The city and the empire are depicted as delicate and dainty, as a virgin, a young woman of fastidious and luxurious tastes, who has never had to face the harsh side of life. 11  Now that is all ending, and no one will ever describe her in those terms again. Chaldea was the region of southern Mesopotamia from which the opponents of Assyrian domination of Babylon had come, and from which the rulers of the Neo-Babylonian kingdom had arisen.

2 Work at the millstones was considered the lowest form of slavery (Exod. 11:5; Job 31:10; Matt. 24:41). The lower stone, with a concave surface, had a peg fixed in the middle. The upper stone, with a convex surface, had a hole drilled in its center through which the peg of the lower stone protruded. Grain was poured into the hole while the upper stone was turned. A groove from the center to the circumference of the lower stone allowed the ground meal to work its way out. 12 

As a slave, the woman could no longer wear the veil and long gown characteristic of an upper-class woman. The idea that her beauty was too precious for common people to see was now ludicrous. There was no longer anything special about her. Furthermore, such finery would only get in the way of what was now her sole reason for living: work for the slave owner. Uncovering the leg may imply gathering up an already shortened garment to work in irrigation ditches (rivers), or it may only be a poetic parallel, stating the result of taking off the long skirt.

3 In biblical usage “uncovering nakedness” has, at the least, the connotation of extreme humiliation, and in some cases may connote rape. 13  As here, it is often used figuratively of nations that have consorted with many different lovers (allies or gods, or both), but are finally humiliated by being made to appear naked (defenseless) before them all. This will be Babylon’s fate as well, says Isaiah. She may think herself in a different category from all the other nations, but she is not. Only God is truly Other. Babylon is simply one more human nation, subject to the same historical processes as any other.

But it is not merely historical processes that will humble mighty Babylon, insists Judah’s prophet. It is God, Judah’s God, the one who demonstrated himself trustworthy against Assyria and who is not diminished by time, who will call Babylon to account. He will take vengeance against Babylon, says Isaiah. Why? What has Babylon done to God? Simply because she has exalted herself to the place that he alone can hold (see below on vv. 5–11). So again, the prophet asserts that the course of history is directed by the God of little, insignificant Judah. He is not the distillation of humanity (anyone, Heb. ʾādām), caught like humanity in the swirl of change and decay. He is God, and the human who dares to attempt to usurp his place can only find himself or herself caught in an unequal contest, the end of which is never victory, but either surrender or destruction.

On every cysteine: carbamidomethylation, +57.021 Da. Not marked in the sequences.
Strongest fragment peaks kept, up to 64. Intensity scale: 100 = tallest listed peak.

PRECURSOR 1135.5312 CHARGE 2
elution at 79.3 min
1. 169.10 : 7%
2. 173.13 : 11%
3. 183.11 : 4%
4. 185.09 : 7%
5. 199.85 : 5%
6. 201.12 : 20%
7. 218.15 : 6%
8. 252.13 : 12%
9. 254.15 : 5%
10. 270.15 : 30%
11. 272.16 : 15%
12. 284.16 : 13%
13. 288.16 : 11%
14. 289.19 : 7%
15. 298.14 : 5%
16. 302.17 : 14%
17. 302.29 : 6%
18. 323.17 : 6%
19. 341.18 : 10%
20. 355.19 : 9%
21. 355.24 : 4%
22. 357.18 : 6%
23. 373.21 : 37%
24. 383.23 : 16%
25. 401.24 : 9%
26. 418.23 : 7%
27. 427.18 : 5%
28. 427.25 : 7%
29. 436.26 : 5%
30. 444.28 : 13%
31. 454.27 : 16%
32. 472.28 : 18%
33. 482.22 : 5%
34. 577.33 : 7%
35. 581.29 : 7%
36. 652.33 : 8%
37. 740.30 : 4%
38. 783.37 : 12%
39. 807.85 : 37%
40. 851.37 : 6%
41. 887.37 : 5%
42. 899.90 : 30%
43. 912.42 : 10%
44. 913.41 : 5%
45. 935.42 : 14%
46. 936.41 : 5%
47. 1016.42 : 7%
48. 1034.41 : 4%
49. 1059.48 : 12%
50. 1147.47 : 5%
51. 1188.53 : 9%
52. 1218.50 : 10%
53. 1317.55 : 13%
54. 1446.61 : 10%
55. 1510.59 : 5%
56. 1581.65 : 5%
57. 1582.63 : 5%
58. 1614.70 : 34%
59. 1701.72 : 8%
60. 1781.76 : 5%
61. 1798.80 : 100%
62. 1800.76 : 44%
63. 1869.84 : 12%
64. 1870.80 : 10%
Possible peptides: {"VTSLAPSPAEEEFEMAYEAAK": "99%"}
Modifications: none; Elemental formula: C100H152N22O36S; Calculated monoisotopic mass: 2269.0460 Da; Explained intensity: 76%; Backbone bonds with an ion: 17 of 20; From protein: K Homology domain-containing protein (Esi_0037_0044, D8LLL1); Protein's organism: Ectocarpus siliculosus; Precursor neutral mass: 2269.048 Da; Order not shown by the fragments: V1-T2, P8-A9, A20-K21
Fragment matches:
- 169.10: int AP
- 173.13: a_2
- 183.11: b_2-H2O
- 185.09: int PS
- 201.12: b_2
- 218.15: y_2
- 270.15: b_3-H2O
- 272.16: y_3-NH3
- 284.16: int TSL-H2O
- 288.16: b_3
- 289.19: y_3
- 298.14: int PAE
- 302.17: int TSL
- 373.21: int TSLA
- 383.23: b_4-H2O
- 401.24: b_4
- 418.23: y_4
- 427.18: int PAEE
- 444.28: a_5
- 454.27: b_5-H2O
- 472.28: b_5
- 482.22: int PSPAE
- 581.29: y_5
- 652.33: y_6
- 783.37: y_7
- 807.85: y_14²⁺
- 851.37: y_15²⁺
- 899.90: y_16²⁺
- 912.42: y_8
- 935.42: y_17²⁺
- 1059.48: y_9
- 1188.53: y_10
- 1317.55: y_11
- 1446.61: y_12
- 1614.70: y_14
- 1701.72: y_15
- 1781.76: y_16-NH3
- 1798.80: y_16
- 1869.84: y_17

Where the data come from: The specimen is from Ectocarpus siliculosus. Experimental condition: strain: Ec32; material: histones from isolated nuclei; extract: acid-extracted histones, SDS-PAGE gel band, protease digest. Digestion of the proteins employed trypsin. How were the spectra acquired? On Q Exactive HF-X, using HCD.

4 This introductory segment ends with an ejaculation of praise, which is much like that found in 12:6. Scholars have been troubled by it because it seems to break into the flow of thought and lacks a verb. This is why Duhm and others have wanted to add the verb “says.” But the manuscript evidence for the addition of the verb is weak and the unemended verse stands quite well in this context. 14  46:13 is a promise of salvation for Zion, but that promise is only so much air if proud Babylon remains on the throne. But God, Zion’s God, has said that Babylon must, that she will, come down off that throne in humiliation. This is the basis of praise: the Holy One of Israel, who was shown in chs. 1–39 to be the sovereign God of the nations, who was shown to be the Lord of all the Hosts of heaven, a position of unimaginable power, is also the Redeemer. It is not only that God can deliver a trusting Israel from the threats of scheming nations; he can also redeem a sinful Israel from the hands of any nation to whom he may have sold them as captives. Here is power, power almost beyond comprehension: power to defend, power to deliver, power to revive, power to renew. Yes, he is the Holy One of Israel in regard to Assyria, and he is also the Holy One of Israel in regard to Babylon. Circumstances may change; he changes never. Praise his name!